A Mathematician Reads the Newspaper. John Allen Paulos. pages. Basic Books. $ Hardcover. John Allen Paulos, who sprang to fame with In-. With the same user-friendly, quirky, and perceptive approach that made Innumeracy a bestseller, John Allen Paulos travels though the pages of the daily . A Mathematician Reads the Newspaper. John Allen Paulos, Author Basic Books $18 (p) ISBN Tweet. More By and About This Author.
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My only complaint is that some of Paulos’ ideas just I enjoyed this book quite a bit, though not as much as I enjoyed Paulos’ earlier Innumeracy. This book, as I probably should have realized, is largely comprised of Paulos’s vague musings. Some of his points are more insightful than others, but he does provide many cool examples of ways to apply mathematics to the way we read newspapers. It is an interesting take on a mathematician reading a newspaper.
About John Allen Paulos.
A Mathematician Reads the Newspaper by John Allen Paulos
It was OK, but not spectacular. Goodreads helps you keep track of books you want to read. Return to Book Page. Covering a wide range of general examples, he brings home the concepts of probability, game mathematjcian voting, poltical territorychaos economic forecasting, epidemics, marketsnon-linearity, logic, and the complexity horizon.
Want to Read Currently Reading Read. A mathematician reads the newspaper. Books by John Allen Paulos. If you want to know whether any statement X is true or false, and your interlocutor is either a truth teller or a liar, ask him if The two statements — you are a truth teller and statement X — are both true.
There was too much wordiness and not enough math. The author loves the newspaper but is also critical of journalists and publishers. Answers on a postcard please.
This review has been hidden because it contains spoilers. My only complaint is that some of Paulos’ ideas just aren’t fleshed out, and he sometimes notes this himself in the text, which leads me to wonder why he or his editor didn’t just nix those segments. He turns phrases lalen and explains not-so-obvious mathematical phenomena very clearly. A nice collection of short musings by an expert on how not to be misled by popular thhe sources. Be the first to ask a question about A Mathematician Reads the Newspaper.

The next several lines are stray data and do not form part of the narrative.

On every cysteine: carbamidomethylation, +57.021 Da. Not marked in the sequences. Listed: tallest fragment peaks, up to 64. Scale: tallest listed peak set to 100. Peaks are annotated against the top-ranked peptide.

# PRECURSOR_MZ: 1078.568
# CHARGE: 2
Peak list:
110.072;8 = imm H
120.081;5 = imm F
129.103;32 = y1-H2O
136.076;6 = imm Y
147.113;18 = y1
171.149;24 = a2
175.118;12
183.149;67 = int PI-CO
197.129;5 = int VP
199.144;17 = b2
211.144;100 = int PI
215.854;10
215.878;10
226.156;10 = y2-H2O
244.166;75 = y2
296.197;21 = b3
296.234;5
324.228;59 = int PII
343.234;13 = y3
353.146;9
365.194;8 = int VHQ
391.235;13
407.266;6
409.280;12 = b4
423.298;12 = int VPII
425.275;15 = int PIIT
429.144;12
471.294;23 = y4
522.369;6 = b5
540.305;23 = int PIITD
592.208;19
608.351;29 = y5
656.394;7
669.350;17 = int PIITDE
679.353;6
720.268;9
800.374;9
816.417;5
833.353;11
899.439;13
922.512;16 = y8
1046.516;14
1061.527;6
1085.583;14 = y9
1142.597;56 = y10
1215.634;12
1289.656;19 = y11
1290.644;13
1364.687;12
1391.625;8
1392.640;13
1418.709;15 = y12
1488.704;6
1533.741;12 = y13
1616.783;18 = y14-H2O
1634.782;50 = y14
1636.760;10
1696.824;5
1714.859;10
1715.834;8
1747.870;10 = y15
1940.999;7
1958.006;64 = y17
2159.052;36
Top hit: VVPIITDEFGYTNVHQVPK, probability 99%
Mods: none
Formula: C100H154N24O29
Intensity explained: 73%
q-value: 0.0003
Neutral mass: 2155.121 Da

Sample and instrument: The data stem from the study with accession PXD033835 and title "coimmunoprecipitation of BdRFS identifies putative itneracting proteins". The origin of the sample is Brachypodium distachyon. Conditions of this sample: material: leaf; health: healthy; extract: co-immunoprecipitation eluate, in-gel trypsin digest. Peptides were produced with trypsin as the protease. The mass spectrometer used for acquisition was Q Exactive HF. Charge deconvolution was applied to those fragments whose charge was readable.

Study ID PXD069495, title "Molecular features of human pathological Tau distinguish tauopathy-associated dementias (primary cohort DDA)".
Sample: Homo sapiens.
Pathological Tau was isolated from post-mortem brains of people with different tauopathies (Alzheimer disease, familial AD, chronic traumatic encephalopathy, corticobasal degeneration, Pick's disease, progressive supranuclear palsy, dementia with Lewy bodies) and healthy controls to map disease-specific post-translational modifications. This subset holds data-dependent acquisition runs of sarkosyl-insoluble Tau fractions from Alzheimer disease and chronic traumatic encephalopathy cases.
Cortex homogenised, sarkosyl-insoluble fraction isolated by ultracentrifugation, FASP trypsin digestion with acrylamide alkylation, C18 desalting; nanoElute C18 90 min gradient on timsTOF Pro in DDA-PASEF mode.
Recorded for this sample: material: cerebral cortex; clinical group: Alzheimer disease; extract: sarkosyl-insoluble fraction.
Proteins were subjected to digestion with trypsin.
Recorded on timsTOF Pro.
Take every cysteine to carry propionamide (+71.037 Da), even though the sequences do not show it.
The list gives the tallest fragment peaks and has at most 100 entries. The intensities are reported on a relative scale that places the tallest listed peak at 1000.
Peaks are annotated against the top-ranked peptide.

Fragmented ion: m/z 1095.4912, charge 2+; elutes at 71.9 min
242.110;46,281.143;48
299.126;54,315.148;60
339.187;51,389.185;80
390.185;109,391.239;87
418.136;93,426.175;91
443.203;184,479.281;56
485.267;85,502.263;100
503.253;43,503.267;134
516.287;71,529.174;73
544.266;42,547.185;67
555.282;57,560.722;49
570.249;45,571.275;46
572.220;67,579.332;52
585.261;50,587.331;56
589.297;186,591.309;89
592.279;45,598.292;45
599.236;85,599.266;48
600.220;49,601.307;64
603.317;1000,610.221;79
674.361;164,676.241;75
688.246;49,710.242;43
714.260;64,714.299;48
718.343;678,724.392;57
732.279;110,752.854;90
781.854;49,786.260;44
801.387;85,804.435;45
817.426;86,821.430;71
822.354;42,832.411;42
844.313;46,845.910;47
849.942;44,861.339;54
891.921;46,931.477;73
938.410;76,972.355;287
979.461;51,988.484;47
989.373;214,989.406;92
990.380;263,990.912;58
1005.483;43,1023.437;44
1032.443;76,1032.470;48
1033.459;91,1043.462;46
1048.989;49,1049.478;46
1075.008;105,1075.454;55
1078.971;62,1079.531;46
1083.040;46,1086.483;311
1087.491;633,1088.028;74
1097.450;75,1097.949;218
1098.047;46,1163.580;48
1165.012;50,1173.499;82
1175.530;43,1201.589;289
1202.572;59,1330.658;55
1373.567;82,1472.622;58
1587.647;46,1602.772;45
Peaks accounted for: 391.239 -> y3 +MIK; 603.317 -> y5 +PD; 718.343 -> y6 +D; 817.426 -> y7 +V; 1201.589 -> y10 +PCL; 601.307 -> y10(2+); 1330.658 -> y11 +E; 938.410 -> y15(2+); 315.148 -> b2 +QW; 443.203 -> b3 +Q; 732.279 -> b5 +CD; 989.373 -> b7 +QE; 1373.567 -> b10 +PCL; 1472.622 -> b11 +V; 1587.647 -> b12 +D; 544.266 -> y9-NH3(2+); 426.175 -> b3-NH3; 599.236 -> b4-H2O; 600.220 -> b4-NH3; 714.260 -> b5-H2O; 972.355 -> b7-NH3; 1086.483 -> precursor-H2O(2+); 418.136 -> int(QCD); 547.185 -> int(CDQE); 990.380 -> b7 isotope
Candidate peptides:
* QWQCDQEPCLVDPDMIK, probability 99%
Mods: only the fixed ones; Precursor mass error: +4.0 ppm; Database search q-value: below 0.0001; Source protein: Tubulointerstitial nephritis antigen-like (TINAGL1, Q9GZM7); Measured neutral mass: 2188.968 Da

Paulos is a witty johnn and makes excellent points in his analyses of newspapers focusing on the numbers, statistics, ignorance and misrepresentations. Every story, or almost every story, in a newspaper has mathematical angle to it and the author brings that point to life on topics as varied as economy to those numerous – Top 10 lists.
Interestingly, group A usually finds that the incident was an accident, while group B believes the driver should be held responsible. Paulos estimates 12 million people are banging every hour. The book is about pages but has over 50 chapters. Apr 02, Michael Norwitz rated mathemxtician really liked it.
I also taught them to expect that sometimes the answer would be “They don’t know”, or “They’re guessing”, or even thw what they want you to think, but it isn’t actu When my children were young we would watch nature programs on the television together, and I would teach then to ask “How do they know that?
He had faith then that a newspaper was of more value than a television newscast, but that pre-dated the tabloid TV of Murdoch’s empire and the deceptive pseudo-statistics they use, so I’m sure he’s even more convinced of his original premise. Paulos explains that ppl tend to assign more guilt to an agent, rather than blame fate, luck or chance, when the consequences are more severe.
People want information and facts quick, a top 10 brings closure quickly. He also brings out the finer points regarding interpretation and use of analytical tools: I’d love to see him release an updated version of this book for the age of online media. From the Senate, SATs, and sex, to crime, celebrities, and cults, he takes stories that may not seem to involve mathematics at all and demonstrates how a lack of mathematical knowledge can hinder our understanding of them.
I also felt the book, like many news stories, never went deep into the math behind the news stories, preferring instead a shallow smattering of stories. I read a small exerpt from this book in a statistics class once and found it enjoyable.
Nov 08, Sarah Delacueva rated it it was ok.
In reality, this seems to be merely an attempt to capitalize on the success of that earlier work. Reason I gave only three stars was the information became quite repetitive toward the end.
Eg is the number between x and y?
A Mathematician Reads the Newspaper
He mentions Chaos Theory a couple of times, which yet again tantalizes me to find a good book on the subject. Have been lalen my head too long for this. Just a moment while we sign you in to your Goodreads account. So, each chapter reads sort of like a blog entry.